Having studied history for many years I can tell you that even before newspapers were officially invented, people have found ways to spread sensational tales of mysterious creatures, moon beings, and fish falling from the sky. In fact modern newspapers developed, in my opinion, in the intersection between business correspondence, political doggerel, and sensational gossip and rumor. Only recently have concerns over truthfulness and integrity in journalism been particularly important, and the continuation of publications like the National Enquirer shows that the tradition of sensational journalism continues.
After reading so many early newspapers and broadsides, I was excited by the premise of Stephen Krensky’s The Great Moon Hoax, and hoped that it could communicate some of the wonder and excitement of a world where it could be true that a telescope had found people and beings on the moon. Based on a true series of events from the 1830’s, Krensky’s story focuses on two “newsies” who have a string of good luck selling papers when a series of news stories featuring marvelous discoveries from out of space before it is discovered it was all made up.
I loved the idea of this story, but found that some aspects of the story didn’t work for me, partially from a historical stand point, but particularly because of issues I had with the presentation for the intended audience. Historically, it is not likely that two homeless very young boys living on the streets in the early years of the 19th century would be reading well. Most likely they would have some one read the paper to them or only make out the rough details, not the rather large words used by the newspaper. The bigger issue, however, was the way this book presents this story as a ploy for the newspaper to make money. Things like this are more complicated than true or false. For example, stories of alien abductions are not about someone lying about their encounters, but rather about people who may have a range of degrees of belief that something happened to them. Similarly, speculation like this about the moon is more hypothetical then hoax. Centuries earlier, in England, pamphlets were published with discussions of people on the moon and whether or not they could be converted to Christianity. In a time period, when journalism was still being formalized, the imaginative, far-fetched reporting that places the speculation about what might be on the moon in the mouth of a famous astronomer is less a hoax than business as usual.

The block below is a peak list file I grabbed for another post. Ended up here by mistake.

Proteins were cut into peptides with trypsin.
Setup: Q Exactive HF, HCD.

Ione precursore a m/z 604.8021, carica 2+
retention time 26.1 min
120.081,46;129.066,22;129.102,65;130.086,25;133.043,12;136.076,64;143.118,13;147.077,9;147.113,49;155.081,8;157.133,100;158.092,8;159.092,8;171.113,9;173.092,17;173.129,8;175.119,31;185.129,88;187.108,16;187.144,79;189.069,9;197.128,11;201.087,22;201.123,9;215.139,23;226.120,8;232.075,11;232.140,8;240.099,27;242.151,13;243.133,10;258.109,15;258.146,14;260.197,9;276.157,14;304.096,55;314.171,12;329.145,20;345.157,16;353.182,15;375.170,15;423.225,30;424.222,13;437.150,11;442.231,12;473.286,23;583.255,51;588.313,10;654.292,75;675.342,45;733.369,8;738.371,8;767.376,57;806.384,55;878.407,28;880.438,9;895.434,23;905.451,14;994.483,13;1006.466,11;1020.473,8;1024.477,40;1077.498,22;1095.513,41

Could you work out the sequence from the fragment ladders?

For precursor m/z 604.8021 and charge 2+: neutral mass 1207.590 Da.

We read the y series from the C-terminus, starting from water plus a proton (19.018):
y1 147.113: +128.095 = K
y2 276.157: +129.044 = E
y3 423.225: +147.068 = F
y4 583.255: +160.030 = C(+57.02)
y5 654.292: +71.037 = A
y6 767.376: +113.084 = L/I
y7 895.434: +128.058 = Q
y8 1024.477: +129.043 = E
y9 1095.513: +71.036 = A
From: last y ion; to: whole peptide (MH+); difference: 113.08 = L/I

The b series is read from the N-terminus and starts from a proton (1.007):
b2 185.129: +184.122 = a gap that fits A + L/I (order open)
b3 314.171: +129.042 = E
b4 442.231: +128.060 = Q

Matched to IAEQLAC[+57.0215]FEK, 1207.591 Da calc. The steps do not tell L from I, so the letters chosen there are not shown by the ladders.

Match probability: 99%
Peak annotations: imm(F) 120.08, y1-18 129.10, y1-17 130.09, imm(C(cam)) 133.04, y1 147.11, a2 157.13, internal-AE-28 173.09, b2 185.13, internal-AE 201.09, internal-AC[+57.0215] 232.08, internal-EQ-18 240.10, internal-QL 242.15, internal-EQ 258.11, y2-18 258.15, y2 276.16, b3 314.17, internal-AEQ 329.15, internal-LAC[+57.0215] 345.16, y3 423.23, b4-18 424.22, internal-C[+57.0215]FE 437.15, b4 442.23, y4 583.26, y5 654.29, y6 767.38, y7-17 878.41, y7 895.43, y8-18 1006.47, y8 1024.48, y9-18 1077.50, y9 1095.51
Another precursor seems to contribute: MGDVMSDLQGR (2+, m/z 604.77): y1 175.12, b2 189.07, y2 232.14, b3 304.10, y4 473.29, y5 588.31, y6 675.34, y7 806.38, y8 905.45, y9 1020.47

These little historical complains are not really important in the long run, the larger problem for me is that this book doesn’t seem to have an intended audience. Since some of the text is from the actual newspapers, the vocabulary used might go right over the heads of a picture book audience. Here’s a quote:
Unexpectedly, “four successive flocks of large winged creatures” appeared. “They averaged four feet in height, were covered except on the face, with short and glossy copper-covered hair, and had wings composed of a thin membrane, without hair, lying snugly upon their backs…”
This could be overcome if the illustrations could bring these descriptions to life, but Josee Bisaillon’s look like tissue paper ghosts and fail to bring life into the stilted text.
Overall, this book did not work for me, but still did leave a smile on my face as I thought of all the fantastic newspaper articles through the centuries.